Not long after I purchased those Cerebus books, I discovered the huge Cerebus phone books. I don't know exactly when Dave Sim began publishing those but I believe a few were already available when I discovered them. I just happened to stumble upon his initial try at compiling his stories (Swords of Cerebus) first. At that point, it was over. I bought all that I could find and finally began reading the Cerebus monthly issues. It was some point during the "Mothers & Daughters" saga. If I had begun at "Melmoth," I'm not sure I would have continued with it! But will get to that eventually!

For now, let's remember how the whole thing began.

One dollar. Can you believe it?!

This is Cerebus before he loses his helmet, his necklace, and 2/3 of his nose. You know how people sometimes have some major body changes or their heads kind of reshape as they age? I figure this is late teenage Cerebus who matures across the next twenty or so issues until he finally assumes his adult form. That's the in-continuity reason for his appearance change. I know the real reason is that Dave Sim refined his style while gaining valuable experience and practice over time. I don't remember when it happens but at some point Cerebus goes from looking like a slightly amateurish independent comic book to a gorgeous, expressive, Gerhard-backgrounded beauty of a book. Elfquest didn't go through nearly the same dramatic difference in its twenty issues. I guess when you've got three hundred issues to write, you have to get started before you're really ready. Unlike Wendy Pini who was all, "I only have to do twenty of these?! Let me get in some practice first! I don't want Cutter looking like a completely different character a third of the way through the story!"

I'm not saying there aren't obvious aesthetic differences between the elves in Issue #1 and the elves in Issue #20! I'm just saying those differences are way less dramatic!

The original Issue #1 came out at the end of 1977. I think these first issues were published every other month. According to a note from Sim's wife at the time, Deni Loubert, Cerebus came about as a logo for Aardvark-Vanaheim Press. And it was meant to be Cerberus but she spelled it wrong and also I guess Dave Sim couldn't draw a three-headed dog so he drew an Earth pig. I don't know. I'm doing a synopsis of the "Note from the Publisher" on the inside front cover which is just about as long as my synopsis and totally different. Because I have a habit of explaining things poorly, partially because I'm dumb and even more partially because I think it's funny. If you want the truth, get off the Internet and go fucking meditate.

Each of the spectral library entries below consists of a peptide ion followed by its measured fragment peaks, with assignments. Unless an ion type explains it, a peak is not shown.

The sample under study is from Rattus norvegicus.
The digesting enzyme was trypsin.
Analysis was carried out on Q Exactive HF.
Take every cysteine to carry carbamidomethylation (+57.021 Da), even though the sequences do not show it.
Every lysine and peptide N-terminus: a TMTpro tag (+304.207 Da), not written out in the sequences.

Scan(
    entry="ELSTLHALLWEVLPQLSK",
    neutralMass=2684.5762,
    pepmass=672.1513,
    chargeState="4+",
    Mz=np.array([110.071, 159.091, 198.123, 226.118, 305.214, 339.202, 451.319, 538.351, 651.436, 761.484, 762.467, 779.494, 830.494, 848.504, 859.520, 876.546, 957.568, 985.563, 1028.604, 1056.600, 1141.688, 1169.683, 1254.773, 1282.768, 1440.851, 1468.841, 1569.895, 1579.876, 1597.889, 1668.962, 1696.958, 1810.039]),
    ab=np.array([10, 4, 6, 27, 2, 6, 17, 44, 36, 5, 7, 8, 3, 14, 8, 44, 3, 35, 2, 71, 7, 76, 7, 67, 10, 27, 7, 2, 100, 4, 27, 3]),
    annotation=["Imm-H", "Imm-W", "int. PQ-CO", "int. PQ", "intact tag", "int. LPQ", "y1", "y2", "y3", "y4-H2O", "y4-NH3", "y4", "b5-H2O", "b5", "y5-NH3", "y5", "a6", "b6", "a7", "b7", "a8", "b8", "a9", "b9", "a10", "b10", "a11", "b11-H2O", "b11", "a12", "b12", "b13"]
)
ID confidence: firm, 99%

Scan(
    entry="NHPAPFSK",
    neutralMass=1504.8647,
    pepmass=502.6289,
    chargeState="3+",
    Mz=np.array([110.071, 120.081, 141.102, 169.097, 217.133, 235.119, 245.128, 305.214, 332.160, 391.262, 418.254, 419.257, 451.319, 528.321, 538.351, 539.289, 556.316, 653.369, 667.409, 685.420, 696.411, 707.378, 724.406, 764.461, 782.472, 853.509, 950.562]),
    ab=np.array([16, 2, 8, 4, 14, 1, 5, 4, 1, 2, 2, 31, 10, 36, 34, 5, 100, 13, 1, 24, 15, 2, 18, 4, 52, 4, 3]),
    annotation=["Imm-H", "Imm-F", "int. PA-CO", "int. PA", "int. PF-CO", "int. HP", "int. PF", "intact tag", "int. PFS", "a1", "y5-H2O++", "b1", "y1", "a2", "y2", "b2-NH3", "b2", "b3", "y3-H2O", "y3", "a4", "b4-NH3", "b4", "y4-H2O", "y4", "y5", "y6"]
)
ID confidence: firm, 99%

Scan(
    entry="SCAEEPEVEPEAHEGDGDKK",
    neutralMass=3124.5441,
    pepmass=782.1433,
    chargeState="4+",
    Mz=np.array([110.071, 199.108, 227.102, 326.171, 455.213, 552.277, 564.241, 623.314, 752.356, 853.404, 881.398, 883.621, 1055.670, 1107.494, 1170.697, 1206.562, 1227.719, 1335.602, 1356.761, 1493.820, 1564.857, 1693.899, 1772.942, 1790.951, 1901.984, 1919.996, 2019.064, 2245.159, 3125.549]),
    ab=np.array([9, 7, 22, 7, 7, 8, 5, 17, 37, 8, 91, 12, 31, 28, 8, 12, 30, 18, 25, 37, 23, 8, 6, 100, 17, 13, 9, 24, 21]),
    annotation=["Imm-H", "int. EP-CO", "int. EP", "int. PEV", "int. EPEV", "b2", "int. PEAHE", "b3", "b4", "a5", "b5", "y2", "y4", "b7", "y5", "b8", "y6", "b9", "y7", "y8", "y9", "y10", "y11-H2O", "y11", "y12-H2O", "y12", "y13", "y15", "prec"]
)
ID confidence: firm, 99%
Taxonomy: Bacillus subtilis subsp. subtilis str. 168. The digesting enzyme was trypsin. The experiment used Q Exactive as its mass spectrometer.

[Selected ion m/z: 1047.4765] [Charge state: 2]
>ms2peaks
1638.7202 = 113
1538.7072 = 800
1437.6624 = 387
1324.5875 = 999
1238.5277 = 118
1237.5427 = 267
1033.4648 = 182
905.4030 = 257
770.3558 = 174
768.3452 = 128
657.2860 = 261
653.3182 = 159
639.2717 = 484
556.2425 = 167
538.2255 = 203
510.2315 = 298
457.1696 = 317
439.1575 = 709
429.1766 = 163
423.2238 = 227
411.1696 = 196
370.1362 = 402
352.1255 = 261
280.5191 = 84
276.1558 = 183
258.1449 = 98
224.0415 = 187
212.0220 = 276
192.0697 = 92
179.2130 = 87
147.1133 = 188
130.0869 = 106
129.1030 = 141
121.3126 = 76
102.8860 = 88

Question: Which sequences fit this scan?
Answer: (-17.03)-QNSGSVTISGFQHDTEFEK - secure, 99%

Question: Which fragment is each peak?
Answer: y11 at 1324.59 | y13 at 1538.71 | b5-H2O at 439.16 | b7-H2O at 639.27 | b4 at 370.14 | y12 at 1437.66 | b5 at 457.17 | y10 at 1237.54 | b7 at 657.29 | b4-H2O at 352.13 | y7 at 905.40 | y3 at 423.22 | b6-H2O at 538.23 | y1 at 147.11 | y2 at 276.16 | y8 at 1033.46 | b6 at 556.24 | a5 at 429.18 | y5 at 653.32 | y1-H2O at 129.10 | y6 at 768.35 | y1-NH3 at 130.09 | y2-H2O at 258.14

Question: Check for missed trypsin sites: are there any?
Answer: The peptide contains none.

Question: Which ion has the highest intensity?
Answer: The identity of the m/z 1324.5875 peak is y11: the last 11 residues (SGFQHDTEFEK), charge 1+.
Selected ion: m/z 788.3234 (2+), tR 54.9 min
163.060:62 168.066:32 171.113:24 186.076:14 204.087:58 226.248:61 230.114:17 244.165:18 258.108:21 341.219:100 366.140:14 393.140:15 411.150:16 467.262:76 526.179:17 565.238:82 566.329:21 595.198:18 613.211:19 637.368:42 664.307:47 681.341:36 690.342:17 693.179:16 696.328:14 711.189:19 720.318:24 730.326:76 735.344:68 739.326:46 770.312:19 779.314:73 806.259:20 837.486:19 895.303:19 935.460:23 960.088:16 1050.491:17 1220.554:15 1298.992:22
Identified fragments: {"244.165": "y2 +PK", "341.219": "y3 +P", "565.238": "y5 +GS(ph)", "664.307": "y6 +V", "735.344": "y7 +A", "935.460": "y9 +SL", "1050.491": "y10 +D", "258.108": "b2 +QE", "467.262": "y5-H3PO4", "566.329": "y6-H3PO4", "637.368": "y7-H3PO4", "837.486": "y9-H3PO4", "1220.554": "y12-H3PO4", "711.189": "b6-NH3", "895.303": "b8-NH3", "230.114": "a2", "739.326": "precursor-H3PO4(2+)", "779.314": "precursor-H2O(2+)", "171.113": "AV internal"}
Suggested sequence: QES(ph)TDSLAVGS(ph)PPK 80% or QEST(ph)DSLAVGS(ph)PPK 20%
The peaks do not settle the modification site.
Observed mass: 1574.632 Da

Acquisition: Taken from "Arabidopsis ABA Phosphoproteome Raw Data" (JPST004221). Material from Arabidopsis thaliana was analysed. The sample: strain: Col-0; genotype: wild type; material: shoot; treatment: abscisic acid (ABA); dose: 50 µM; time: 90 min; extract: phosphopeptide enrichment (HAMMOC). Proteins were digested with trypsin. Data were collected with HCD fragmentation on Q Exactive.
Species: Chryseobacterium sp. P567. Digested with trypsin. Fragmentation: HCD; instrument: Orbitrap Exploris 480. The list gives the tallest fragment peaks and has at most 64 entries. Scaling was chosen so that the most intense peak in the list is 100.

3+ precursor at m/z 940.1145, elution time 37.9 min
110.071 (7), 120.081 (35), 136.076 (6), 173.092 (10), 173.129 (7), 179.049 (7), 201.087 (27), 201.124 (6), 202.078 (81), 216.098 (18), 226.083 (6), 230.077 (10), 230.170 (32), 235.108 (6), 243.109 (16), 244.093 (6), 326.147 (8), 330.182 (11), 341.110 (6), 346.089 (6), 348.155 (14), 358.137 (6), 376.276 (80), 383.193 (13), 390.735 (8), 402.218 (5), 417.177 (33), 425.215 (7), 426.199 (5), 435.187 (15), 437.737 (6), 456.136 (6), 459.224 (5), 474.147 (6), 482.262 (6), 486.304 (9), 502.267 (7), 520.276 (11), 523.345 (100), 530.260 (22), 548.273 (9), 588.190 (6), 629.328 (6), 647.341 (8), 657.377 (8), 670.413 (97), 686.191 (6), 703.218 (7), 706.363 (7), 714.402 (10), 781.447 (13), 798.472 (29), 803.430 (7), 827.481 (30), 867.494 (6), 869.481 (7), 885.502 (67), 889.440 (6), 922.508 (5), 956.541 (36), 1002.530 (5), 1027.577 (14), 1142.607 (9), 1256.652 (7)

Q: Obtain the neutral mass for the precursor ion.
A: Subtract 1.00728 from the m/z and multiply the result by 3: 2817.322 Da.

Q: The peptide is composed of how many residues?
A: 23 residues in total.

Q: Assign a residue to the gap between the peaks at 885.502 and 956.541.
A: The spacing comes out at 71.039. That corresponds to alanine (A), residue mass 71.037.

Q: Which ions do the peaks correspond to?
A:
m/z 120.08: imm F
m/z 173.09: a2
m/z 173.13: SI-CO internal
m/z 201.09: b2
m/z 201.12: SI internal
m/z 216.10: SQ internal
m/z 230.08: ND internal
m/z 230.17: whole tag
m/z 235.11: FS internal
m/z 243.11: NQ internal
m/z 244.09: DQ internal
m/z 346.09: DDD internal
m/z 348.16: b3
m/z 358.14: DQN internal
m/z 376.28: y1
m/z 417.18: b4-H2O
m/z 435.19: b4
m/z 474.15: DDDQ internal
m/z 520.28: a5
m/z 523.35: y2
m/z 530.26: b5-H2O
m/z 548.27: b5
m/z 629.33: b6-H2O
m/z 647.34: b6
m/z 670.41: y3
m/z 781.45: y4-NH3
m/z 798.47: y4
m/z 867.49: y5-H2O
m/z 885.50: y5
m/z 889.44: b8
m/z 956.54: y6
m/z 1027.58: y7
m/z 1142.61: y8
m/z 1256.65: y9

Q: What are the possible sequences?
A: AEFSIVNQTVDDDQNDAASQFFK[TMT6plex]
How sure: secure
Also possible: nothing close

This biweekly issue also includes the introductory essay to the first Swords of Cerebus compilation written in 1981. Dave Sim also explains the origins of Cerebus, more accurately than I did although nowhere near as succinctly.

You don't have to read all that. I just wanted to show you how much Dave Sim had to write to get across the same idea that his then wife took a few small paragraphs to say. This theme will reappear later (much later, thankfully. I'll have my work cut out for me then).

As you can see by having not read that previous essay, Dave also explains his process. If you're interested, go ahead and maximize your browser so you can read the essay. If you're not interested, I won't bore you with another shitty synopsis.

The issue begins with a narrator explaining Cerebus's arrival on the scene. Not an omniscient narrator. It's the voice of just some jerk in the city who was all, "That weird little guy who arrived at dawn? He'd be remembered as the finest warrior even though he was short and deformed." I like to believe that the person telling the story is Techot Thal, the guy who gets his hand cut off by Cerebus on the next page (the narrator talks about Techot in the third person but Cerebus does that with himself as well, so why can't Techot be telling the tale?). He probably begs for gold crowns outside of the local tavern and when somebody asks him about his hand, he begins the story of Cerebus. He probably tells all three hundred issues of the story. Unless he's telling it to a woman and then she walks off disgusted around Issue #186.

The first page tells the potential buyer everything they need to know about the comic book they're about to read: whimsical with pretty accurate depictions of horses.

Cerebus has come to town to do a Conan parody. Remember the part of the first Conan movie where they raid the tower and kill a giant serpent and steal a jewel or something? That's pretty much the plot of this issue. I'm not saying Oliver Stone and John Milius stole the story from Cerebus! It was just easier to say, "Hey, remember that scene in that movie that came out after this comic book?" I figure more people will identify with that than if I'd said, "Remember that Conan story by Robert E. Howard that you probably read when you were a twelve year old nerd who couldn't find anybody to play Dungeons & Dragons with them? Oh wait. I bet a lot of you would have identified with that too! I shouldn't be so quick to assume shit.